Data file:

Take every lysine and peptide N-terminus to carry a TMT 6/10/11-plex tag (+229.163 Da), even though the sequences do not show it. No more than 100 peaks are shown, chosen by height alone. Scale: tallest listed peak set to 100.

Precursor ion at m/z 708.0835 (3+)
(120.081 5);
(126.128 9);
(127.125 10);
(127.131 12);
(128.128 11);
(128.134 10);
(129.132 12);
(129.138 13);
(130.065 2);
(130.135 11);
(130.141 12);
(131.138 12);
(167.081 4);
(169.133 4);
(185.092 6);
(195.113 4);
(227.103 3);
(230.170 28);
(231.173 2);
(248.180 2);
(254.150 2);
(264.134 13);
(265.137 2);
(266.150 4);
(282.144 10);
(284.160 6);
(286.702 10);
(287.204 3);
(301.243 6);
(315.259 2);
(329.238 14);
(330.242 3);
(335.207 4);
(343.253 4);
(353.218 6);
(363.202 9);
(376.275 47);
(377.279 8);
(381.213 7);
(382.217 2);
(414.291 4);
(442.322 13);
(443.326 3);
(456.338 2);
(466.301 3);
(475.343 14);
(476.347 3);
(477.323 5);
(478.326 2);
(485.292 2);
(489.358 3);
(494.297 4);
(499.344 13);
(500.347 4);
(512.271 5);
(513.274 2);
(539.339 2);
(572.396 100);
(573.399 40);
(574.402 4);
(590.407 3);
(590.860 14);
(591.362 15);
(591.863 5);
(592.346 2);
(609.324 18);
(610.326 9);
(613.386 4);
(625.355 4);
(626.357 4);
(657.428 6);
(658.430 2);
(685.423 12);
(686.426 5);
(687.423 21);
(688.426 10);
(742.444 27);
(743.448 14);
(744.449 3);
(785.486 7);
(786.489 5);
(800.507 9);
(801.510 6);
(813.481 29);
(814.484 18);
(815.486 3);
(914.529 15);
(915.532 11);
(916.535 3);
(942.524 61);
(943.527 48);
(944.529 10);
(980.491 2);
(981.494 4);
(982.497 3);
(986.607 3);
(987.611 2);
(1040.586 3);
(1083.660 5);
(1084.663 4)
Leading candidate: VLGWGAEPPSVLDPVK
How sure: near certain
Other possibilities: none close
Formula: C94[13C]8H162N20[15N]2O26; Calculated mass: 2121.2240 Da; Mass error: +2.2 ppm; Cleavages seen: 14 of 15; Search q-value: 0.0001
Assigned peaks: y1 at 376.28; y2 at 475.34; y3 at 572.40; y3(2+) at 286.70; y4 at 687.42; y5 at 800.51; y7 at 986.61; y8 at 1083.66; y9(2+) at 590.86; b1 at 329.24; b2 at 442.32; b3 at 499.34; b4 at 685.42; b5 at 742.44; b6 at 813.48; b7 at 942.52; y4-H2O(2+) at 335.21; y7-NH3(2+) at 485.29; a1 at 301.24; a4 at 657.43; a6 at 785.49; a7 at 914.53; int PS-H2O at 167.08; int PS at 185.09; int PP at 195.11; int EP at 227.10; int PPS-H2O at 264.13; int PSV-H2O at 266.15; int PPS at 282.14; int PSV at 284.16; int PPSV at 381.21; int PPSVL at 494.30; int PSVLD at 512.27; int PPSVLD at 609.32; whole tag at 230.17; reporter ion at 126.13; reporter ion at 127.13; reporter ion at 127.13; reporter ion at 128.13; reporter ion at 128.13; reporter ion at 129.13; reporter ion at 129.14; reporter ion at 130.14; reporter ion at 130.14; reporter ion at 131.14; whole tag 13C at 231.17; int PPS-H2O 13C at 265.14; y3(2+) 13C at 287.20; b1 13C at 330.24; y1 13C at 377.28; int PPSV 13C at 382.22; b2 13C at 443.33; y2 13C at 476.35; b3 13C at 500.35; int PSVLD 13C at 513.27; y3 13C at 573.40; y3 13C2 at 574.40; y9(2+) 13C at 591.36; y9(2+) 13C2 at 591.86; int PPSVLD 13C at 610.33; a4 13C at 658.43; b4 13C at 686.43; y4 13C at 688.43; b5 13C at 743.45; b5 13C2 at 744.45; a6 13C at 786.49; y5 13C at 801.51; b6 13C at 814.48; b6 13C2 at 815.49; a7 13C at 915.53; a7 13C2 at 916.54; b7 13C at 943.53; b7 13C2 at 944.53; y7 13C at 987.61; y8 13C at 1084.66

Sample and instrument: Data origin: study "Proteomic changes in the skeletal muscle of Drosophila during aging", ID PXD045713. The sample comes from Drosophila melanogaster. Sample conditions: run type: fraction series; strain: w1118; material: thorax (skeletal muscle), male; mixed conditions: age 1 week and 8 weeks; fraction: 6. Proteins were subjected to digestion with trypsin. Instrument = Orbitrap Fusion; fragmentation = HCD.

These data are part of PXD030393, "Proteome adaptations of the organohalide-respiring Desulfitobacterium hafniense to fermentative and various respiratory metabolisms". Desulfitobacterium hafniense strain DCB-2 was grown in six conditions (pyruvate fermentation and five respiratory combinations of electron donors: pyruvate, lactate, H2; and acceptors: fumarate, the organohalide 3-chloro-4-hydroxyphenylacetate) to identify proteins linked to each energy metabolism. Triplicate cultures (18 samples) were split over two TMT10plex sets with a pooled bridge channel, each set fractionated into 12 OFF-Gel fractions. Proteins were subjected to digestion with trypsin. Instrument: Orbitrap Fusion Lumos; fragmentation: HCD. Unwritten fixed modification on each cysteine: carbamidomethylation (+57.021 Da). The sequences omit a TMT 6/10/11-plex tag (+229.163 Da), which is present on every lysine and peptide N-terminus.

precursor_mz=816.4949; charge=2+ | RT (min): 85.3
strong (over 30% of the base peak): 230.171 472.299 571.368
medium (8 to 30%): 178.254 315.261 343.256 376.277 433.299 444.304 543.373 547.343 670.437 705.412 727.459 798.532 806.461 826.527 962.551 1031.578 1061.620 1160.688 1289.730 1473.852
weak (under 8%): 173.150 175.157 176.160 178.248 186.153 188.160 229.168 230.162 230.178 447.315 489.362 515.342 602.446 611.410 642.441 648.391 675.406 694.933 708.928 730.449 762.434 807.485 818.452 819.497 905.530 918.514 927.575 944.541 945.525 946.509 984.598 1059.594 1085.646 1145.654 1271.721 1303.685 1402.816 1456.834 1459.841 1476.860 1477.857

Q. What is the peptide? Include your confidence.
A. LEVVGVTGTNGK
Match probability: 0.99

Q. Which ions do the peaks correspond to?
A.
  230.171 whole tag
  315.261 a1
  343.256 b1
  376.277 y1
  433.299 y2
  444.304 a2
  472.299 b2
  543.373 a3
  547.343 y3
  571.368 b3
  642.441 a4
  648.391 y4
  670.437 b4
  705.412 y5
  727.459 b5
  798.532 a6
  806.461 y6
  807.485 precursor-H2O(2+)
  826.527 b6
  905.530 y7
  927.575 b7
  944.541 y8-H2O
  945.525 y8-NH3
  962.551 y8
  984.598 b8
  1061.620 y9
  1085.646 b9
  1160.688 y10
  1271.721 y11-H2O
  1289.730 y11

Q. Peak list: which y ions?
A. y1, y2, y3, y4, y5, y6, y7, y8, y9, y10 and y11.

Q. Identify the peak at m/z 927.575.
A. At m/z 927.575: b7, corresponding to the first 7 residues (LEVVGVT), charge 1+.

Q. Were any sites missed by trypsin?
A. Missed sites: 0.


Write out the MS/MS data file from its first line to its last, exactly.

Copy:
Take every lysine and peptide N-terminus to carry a TMT 6/10/11-plex tag (+229.163 Da), even though the sequences do not show it. No more than 100 peaks are shown, chosen by height alone. Scale: tallest listed peak set to 100.

Precursor ion at m/z 708.0835 (3+)
(120.081 5);
(126.128 9);
(127.125 10);
(127.131 12);
(128.128 11);
(128.134 10);
(129.132 12);
(129.138 13);
(130.065 2);
(130.135 11);
(130.141 12);
(131.138 12);
(167.081 4);
(169.133 4);
(185.092 6);
(195.113 4);
(227.103 3);
(230.170 28);
(231.173 2);
(248.180 2);
(254.150 2);
(264.134 13);
(265.137 2);
(266.150 4);
(282.144 10);
(284.160 6);
(286.702 10);
(287.204 3);
(301.243 6);
(315.259 2);
(329.238 14);
(330.242 3);
(335.207 4);
(343.253 4);
(353.218 6);
(363.202 9);
(376.275 47);
(377.279 8);
(381.213 7);
(382.217 2);
(414.291 4);
(442.322 13);
(443.326 3);
(456.338 2);
(466.301 3);
(475.343 14);
(476.347 3);
(477.323 5);
(478.326 2);
(485.292 2);
(489.358 3);
(494.297 4);
(499.344 13);
(500.347 4);
(512.271 5);
(513.274 2);
(539.339 2);
(572.396 100);
(573.399 40);
(574.402 4);
(590.407 3);
(590.860 14);
(591.362 15);
(591.863 5);
(592.346 2);
(609.324 18);
(610.326 9);
(613.386 4);
(625.355 4);
(626.357 4);
(657.428 6);
(658.430 2);
(685.423 12);
(686.426 5);
(687.423 21);
(688.426 10);
(742.444 27);
(743.448 14);
(744.449 3);
(785.486 7);
(786.489 5);
(800.507 9);
(801.510 6);
(813.481 29);
(814.484 18);
(815.486 3);
(914.529 15);
(915.532 11);
(916.535 3);
(942.524 61);
(943.527 48);
(944.529 10);
(980.491 2);
(981.494 4);
(982.497 3);
(986.607 3);
(987.611 2);
(1040.586 3);
(1083.660 5);
(1084.663 4)
Leading candidate: VLGWGAEPPSVLDPVK
How sure: near certain
Other possibilities: none close
Formula: C94[13C]8H162N20[15N]2O26; Calculated mass: 2121.2240 Da; Mass error: +2.2 ppm; Cleavages seen: 14 of 15; Search q-value: 0.0001
Assigned peaks: y1 at 376.28; y2 at 475.34; y3 at 572.40; y3(2+) at 286.70; y4 at 687.42; y5 at 800.51; y7 at 986.61; y8 at 1083.66; y9(2+) at 590.86; b1 at 329.24; b2 at 442.32; b3 at 499.34; b4 at 685.42; b5 at 742.44; b6 at 813.48; b7 at 942.52; y4-H2O(2+) at 335.21; y7-NH3(2+) at 485.29; a1 at 301.24; a4 at 657.43; a6 at 785.49; a7 at 914.53; int PS-H2O at 167.08; int PS at 185.09; int PP at 195.11; int EP at 227.10; int PPS-H2O at 264.13; int PSV-H2O at 266.15; int PPS at 282.14; int PSV at 284.16; int PPSV at 381.21; int PPSVL at 494.30; int PSVLD at 512.27; int PPSVLD at 609.32; whole tag at 230.17; reporter ion at 126.13; reporter ion at 127.13; reporter ion at 127.13; reporter ion at 128.13; reporter ion at 128.13; reporter ion at 129.13; reporter ion at 129.14; reporter ion at 130.14; reporter ion at 130.14; reporter ion at 131.14; whole tag 13C at 231.17; int PPS-H2O 13C at 265.14; y3(2+) 13C at 287.20; b1 13C at 330.24; y1 13C at 377.28; int PPSV 13C at 382.22; b2 13C at 443.33; y2 13C at 476.35; b3 13C at 500.35; int PSVLD 13C at 513.27; y3 13C at 573.40; y3 13C2 at 574.40; y9(2+) 13C at 591.36; y9(2+) 13C2 at 591.86; int PPSVLD 13C at 610.33; a4 13C at 658.43; b4 13C at 686.43; y4 13C at 688.43; b5 13C at 743.45; b5 13C2 at 744.45; a6 13C at 786.49; y5 13C at 801.51; b6 13C at 814.48; b6 13C2 at 815.49; a7 13C at 915.53; a7 13C2 at 916.54; b7 13C at 943.53; b7 13C2 at 944.53; y7 13C at 987.61; y8 13C at 1084.66

Sample and instrument: Data origin: study "Proteomic changes in the skeletal muscle of Drosophila during aging", ID PXD045713. The sample comes from Drosophila melanogaster. Sample conditions: run type: fraction series; strain: w1118; material: thorax (skeletal muscle), male; mixed conditions: age 1 week and 8 weeks; fraction: 6. Proteins were subjected to digestion with trypsin. Instrument = Orbitrap Fusion; fragmentation = HCD.

These data are part of PXD030393, "Proteome adaptations of the organohalide-respiring Desulfitobacterium hafniense to fermentative and various respiratory metabolisms". Desulfitobacterium hafniense strain DCB-2 was grown in six conditions (pyruvate fermentation and five respiratory combinations of electron donors: pyruvate, lactate, H2; and acceptors: fumarate, the organohalide 3-chloro-4-hydroxyphenylacetate) to identify proteins linked to each energy metabolism. Triplicate cultures (18 samples) were split over two TMT10plex sets with a pooled bridge channel, each set fractionated into 12 OFF-Gel fractions. Proteins were subjected to digestion with trypsin. Instrument: Orbitrap Fusion Lumos; fragmentation: HCD. Unwritten fixed modification on each cysteine: carbamidomethylation (+57.021 Da). The sequences omit a TMT 6/10/11-plex tag (+229.163 Da), which is present on every lysine and peptide N-terminus.

precursor_mz=816.4949; charge=2+ | RT (min): 85.3
strong (over 30% of the base peak): 230.171 472.299 571.368
medium (8 to 30%): 178.254 315.261 343.256 376.277 433.299 444.304 543.373 547.343 670.437 705.412 727.459 798.532 806.461 826.527 962.551 1031.578 1061.620 1160.688 1289.730 1473.852
weak (under 8%): 173.150 175.157 176.160 178.248 186.153 188.160 229.168 230.162 230.178 447.315 489.362 515.342 602.446 611.410 642.441 648.391 675.406 694.933 708.928 730.449 762.434 807.485 818.452 819.497 905.530 918.514 927.575 944.541 945.525 946.509 984.598 1059.594 1085.646 1145.654 1271.721 1303.685 1402.816 1456.834 1459.841 1476.860 1477.857

Q. What is the peptide? Include your confidence.
A. LEVVGVTGTNGK
Match probability: 0.99

Q. Which ions do the peaks correspond to?
A.
  230.171 whole tag
  315.261 a1
  343.256 b1
  376.277 y1
  433.299 y2
  444.304 a2
  472.299 b2
  543.373 a3
  547.343 y3
  571.368 b3
  642.441 a4
  648.391 y4
  670.437 b4
  705.412 y5
  727.459 b5
  798.532 a6
  806.461 y6
  807.485 precursor-H2O(2+)
  826.527 b6
  905.530 y7
  927.575 b7
  944.541 y8-H2O
  945.525 y8-NH3
  962.551 y8
  984.598 b8
  1061.620 y9
  1085.646 b9
  1160.688 y10
  1271.721 y11-H2O
  1289.730 y11

Q. Peak list: which y ions?
A. y1, y2, y3, y4, y5, y6, y7, y8, y9, y10 and y11.

Q. Identify the peak at m/z 927.575.
A. At m/z 927.575: b7, corresponding to the first 7 residues (LEVVGVT), charge 1+.

Q. Were any sites missed by trypsin?
A. Missed sites: 0.